Synopses & Reviews
This work can be recommended as an extensive course in superanalysis, the theory of functions of commuting and anticommuting variables. It follows the so-called functional superanalysis which was developed by J. Schwinger, B. De Witt, A. Rogers, V.S. Vladimirov and I.V. Volovich, Yu. Kobayashi and S. Nagamashi, M. Batchelor, U. Buzzo and R. Cianci and the present author. In this approach, superspace is defined as a set of points on which commuting and anticommuting coordinates are given. Thus functional superanalysis is a natural generalization of Newton's analysis (on real space) and strongly differs from the so-called algebraic analysis which has no functions of superpoints, and where `functions' are just elements of Grassmann algebras. This volume is important for quantum physics in that it offers the possibility of extending the notion of space, and of operating on spaces which are described by noncommuting coordinates. These supercoordinates, which are described by an infinite number of ordinary real, complex or p-adic coordinates, are interpreted as creation or annihilation operators of quantum field theory. Subjects treated include differential calculus, including Cauchy-Riemann conditions, on superspaces over supercommutative Banach and topological superalgebras; integral calculus, including integration of differential forms; theory of distributions and linear partial differential equations with constant coefficients; calculus of pseudo-differential operators; analysis on infinite-dimensional superspaces over supercommutative Banach and topological supermodules; infinite-dimensional superdistributions and Feynman integrals with applications to superfield theory; noncommutative probabilities (central limit theorem); and non-Archimedean superanalysis. Audience: This volume will be of interest to researchers and postgraduate students whose work involves functional analysis, Feynman integration and distribution theory on infinite-dimensional (super)spaces and its applications to quantum physics, supersymmetry, superfield theory and supergravity.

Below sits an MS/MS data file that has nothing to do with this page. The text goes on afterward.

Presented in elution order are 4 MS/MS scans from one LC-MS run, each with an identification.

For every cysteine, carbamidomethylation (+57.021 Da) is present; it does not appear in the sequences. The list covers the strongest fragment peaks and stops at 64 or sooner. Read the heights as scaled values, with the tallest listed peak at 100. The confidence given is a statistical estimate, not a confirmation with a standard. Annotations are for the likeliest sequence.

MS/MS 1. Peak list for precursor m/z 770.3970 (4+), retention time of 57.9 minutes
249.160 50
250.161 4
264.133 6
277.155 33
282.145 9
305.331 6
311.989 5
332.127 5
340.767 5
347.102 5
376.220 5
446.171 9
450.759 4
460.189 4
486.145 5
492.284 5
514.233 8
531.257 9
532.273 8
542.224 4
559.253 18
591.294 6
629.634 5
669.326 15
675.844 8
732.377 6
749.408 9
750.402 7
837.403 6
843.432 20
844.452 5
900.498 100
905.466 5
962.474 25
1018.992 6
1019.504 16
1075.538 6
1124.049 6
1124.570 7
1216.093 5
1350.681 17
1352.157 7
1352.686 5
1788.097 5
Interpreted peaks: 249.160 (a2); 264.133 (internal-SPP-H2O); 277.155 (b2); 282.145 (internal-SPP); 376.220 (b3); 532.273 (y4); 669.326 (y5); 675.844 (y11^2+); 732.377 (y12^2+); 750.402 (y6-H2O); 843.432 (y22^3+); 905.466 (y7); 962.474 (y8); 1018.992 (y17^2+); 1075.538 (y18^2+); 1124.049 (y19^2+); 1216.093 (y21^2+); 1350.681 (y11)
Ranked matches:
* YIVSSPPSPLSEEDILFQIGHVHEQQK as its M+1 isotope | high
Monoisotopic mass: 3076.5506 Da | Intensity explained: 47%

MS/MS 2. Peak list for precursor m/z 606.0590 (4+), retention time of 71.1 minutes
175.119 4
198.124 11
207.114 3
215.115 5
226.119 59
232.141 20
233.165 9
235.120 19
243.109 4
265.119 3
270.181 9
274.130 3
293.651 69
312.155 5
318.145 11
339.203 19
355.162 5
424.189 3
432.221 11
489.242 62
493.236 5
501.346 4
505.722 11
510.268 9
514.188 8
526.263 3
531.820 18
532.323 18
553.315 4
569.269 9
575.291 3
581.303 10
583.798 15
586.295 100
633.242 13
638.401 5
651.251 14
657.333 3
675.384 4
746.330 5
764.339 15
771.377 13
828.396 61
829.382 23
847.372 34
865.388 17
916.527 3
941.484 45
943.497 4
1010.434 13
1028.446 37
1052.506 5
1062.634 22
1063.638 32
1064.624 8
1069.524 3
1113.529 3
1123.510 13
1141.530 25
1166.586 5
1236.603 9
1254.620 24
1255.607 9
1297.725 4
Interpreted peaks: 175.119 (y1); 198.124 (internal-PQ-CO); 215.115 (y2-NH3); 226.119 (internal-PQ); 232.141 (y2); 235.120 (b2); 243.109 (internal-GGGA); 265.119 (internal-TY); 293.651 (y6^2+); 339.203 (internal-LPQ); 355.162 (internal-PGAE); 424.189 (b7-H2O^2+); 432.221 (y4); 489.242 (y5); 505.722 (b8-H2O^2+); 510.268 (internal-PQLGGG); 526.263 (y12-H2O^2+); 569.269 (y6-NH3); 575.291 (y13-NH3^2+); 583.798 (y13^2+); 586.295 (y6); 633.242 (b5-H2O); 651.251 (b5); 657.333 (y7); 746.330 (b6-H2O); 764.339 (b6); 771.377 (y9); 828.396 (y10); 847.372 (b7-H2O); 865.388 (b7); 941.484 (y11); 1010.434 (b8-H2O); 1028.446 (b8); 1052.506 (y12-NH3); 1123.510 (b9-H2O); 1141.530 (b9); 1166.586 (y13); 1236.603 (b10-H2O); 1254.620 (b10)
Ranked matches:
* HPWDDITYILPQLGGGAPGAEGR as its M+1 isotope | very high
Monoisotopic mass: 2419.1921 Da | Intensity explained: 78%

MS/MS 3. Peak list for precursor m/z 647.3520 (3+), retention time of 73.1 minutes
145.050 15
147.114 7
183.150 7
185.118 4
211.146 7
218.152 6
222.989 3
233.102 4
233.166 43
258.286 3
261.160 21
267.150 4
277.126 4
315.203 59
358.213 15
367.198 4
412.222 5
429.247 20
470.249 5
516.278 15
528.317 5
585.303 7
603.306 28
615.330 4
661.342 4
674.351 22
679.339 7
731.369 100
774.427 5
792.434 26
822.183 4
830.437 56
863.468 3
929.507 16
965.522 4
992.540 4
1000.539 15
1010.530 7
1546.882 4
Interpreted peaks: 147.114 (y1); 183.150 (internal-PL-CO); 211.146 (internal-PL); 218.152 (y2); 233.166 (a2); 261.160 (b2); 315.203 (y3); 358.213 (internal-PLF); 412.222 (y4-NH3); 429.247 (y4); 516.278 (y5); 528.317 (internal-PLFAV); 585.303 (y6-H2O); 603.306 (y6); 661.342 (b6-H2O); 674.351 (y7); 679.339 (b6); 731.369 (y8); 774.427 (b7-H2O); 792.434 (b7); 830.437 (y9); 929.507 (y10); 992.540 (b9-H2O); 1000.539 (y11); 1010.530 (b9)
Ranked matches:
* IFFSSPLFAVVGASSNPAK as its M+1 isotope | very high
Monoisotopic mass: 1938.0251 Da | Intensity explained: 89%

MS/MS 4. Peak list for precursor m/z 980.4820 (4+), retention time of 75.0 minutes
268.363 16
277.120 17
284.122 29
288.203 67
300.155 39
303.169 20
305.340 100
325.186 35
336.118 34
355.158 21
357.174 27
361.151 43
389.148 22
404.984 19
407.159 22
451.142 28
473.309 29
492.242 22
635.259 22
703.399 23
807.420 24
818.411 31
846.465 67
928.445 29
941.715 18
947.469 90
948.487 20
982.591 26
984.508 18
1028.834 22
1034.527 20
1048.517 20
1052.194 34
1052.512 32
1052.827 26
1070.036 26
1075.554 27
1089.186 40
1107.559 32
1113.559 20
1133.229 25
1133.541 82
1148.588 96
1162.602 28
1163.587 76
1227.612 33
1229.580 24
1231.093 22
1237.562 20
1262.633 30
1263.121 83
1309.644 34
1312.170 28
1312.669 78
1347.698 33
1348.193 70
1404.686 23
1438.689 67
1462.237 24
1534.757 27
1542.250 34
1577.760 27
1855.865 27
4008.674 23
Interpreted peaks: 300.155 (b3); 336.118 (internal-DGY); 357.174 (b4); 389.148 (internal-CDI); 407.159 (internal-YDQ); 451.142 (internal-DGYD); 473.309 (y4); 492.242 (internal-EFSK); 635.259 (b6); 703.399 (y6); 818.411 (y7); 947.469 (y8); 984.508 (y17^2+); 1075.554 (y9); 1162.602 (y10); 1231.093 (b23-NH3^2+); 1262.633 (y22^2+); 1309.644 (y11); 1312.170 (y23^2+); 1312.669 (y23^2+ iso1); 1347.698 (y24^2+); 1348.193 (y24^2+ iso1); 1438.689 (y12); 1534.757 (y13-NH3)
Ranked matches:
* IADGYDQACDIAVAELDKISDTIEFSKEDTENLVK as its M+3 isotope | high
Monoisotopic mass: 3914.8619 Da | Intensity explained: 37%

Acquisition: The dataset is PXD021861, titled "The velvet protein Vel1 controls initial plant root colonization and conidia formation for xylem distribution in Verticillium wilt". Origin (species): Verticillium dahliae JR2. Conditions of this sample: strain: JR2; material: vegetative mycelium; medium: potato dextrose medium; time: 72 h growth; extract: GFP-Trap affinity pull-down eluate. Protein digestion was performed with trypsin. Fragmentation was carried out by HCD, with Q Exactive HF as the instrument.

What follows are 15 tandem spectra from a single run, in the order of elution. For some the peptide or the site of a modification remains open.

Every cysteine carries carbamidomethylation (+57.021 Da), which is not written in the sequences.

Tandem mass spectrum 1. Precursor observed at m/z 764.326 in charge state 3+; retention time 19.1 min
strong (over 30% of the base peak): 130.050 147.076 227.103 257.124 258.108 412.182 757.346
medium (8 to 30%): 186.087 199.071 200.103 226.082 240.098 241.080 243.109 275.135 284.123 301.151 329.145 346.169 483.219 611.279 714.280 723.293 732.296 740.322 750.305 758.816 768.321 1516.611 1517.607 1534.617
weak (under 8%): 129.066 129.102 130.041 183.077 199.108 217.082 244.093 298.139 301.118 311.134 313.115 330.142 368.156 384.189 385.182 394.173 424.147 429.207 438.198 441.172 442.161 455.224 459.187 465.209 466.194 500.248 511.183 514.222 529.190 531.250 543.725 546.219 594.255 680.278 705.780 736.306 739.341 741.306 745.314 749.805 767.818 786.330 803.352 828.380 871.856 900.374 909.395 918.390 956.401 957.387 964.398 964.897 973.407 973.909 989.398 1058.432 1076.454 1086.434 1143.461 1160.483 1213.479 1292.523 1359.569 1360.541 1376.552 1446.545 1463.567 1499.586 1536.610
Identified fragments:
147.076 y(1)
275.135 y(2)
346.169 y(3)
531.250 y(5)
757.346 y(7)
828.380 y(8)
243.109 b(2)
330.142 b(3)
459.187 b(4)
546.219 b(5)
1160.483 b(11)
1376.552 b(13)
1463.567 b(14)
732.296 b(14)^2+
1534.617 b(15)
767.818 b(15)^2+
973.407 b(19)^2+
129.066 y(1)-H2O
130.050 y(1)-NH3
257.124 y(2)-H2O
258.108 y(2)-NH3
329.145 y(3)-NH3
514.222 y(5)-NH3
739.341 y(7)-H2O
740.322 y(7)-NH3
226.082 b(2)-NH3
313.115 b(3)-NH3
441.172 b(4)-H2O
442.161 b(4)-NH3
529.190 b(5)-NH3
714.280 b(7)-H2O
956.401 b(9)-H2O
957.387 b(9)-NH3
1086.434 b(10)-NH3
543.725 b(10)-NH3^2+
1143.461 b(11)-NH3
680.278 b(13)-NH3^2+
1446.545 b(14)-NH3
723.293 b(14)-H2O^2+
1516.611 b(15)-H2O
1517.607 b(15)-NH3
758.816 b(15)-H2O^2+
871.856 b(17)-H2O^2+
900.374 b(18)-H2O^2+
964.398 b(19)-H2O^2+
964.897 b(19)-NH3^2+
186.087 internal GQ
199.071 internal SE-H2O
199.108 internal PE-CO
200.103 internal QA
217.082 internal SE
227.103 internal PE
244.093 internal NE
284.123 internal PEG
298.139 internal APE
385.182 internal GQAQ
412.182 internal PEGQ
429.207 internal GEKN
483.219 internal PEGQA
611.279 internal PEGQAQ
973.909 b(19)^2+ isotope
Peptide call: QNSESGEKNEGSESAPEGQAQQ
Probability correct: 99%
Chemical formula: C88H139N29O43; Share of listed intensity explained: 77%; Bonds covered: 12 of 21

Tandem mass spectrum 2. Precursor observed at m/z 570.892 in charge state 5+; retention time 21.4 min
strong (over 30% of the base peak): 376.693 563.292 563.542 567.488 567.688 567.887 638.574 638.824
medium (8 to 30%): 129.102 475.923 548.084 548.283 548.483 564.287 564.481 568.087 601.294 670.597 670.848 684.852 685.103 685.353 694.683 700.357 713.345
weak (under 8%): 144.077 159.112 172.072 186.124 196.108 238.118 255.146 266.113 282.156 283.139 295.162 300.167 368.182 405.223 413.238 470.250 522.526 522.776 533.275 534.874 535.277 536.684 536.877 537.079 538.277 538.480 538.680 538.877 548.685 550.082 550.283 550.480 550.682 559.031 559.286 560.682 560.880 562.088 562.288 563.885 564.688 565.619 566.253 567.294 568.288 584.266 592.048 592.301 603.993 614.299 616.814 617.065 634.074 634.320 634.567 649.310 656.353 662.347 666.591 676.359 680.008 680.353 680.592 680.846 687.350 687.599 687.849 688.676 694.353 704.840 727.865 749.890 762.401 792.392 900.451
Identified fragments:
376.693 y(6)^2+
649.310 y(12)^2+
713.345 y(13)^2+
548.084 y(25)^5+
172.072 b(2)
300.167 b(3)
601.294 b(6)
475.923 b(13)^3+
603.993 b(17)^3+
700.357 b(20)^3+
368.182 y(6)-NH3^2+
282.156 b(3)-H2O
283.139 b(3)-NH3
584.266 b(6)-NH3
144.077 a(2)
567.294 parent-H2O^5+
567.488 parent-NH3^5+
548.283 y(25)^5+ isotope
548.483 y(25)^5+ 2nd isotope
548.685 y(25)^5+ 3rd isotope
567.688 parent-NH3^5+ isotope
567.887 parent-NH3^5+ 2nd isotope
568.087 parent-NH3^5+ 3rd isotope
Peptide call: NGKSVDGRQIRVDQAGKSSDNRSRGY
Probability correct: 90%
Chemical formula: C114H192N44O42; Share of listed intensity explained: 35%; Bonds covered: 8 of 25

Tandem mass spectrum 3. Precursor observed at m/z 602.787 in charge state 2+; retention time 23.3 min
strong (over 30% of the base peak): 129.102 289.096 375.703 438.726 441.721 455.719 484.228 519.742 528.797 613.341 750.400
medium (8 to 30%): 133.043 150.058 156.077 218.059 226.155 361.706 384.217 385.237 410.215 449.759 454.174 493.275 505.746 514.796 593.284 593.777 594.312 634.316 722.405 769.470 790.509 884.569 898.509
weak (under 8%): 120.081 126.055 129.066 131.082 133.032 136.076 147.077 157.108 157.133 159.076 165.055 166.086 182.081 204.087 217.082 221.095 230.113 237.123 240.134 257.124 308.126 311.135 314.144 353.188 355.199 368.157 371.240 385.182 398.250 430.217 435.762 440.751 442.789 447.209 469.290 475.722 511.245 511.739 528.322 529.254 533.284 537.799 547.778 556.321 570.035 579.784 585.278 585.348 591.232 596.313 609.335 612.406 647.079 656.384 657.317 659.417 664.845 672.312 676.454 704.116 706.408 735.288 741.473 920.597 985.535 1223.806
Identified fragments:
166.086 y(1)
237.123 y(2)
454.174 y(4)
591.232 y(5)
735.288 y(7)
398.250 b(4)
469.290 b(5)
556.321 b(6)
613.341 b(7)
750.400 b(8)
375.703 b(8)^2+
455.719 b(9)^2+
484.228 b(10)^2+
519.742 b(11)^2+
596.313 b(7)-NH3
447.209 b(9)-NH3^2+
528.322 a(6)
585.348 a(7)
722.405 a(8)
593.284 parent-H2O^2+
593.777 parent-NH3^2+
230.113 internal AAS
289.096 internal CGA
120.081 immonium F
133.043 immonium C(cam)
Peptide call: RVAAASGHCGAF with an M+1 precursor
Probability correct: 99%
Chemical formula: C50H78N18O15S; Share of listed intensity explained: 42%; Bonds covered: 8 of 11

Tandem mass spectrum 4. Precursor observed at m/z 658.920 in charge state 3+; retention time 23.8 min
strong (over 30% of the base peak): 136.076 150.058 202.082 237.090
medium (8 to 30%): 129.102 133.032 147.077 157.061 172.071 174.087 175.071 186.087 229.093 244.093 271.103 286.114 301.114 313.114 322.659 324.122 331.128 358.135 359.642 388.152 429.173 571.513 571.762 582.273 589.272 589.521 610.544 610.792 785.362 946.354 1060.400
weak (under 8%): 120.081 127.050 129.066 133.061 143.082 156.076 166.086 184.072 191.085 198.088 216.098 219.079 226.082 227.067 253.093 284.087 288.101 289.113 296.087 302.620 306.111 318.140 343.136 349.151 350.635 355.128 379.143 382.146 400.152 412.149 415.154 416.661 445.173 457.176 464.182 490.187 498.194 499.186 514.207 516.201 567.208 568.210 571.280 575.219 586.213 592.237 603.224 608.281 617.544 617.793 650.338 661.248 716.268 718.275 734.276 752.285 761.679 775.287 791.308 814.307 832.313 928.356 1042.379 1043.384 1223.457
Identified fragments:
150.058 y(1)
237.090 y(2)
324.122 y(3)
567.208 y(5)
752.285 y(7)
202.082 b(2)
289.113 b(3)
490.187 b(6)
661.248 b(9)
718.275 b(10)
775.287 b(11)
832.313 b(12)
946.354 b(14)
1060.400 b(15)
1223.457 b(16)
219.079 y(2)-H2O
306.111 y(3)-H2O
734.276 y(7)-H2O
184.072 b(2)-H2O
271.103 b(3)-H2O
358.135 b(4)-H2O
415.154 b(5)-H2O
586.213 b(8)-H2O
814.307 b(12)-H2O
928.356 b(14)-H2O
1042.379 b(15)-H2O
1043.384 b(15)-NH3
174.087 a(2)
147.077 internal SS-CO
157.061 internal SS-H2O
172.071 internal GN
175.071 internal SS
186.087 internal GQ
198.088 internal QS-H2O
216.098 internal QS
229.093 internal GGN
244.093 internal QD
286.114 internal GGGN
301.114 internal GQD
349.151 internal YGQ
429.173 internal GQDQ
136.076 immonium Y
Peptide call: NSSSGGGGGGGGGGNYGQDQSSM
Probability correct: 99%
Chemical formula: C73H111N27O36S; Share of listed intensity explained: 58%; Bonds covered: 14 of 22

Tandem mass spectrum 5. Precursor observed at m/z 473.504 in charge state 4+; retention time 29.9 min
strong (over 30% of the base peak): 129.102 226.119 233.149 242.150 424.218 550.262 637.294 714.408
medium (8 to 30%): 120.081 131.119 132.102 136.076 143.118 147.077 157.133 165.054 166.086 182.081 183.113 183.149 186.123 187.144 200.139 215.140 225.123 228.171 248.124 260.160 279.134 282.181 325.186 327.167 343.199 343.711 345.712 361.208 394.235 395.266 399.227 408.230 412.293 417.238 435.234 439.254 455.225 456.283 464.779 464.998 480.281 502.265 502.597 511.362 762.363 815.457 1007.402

Review
`The book will probably make a useful addition to the office|library collection of every researcher or mathematical centre with interests in analysis with anticommuting variables.' Mathematical Reviews Clippings (2001)
Synopsis
defined as elements of Grassmann algebra (an algebra with anticom- muting generators). The derivatives of these elements with respect to anticommuting generators were defined according to algebraic laws, and nothing like Newton's analysis arose when Martin's approach was used. Later, during the next twenty years, the algebraic apparatus de- veloped by Martin was used in all mathematical works. We must point out here the considerable contribution made by F. A. Berezin, G 1. Kac, D. A. Leites, B. Kostant. In their works, they constructed a new division of mathematics which can naturally be called an algebraic superanalysis. Following the example of physicists, researchers called the investigations carried out with the use of commuting and anticom- muting coordinates supermathematics; all mathematical objects that appeared in supermathematics were called superobjects, although, of course, there is nothing "super" in supermathematics. However, despite the great achievements in algebraic superanaly- sis, this formalism could not be regarded as a generalization to the case of commuting and anticommuting variables from the ordinary Newton analysis. What is more, Schwinger's formalism was still used in practically all physical works, on an intuitive level, and physicists regarded functions of anticommuting variables as "real functions" == maps of sets and not as elements of Grassmann algebras. In 1974, Salam and Strathdee proposed a very apt name for a set of super- points. They called this set a superspace.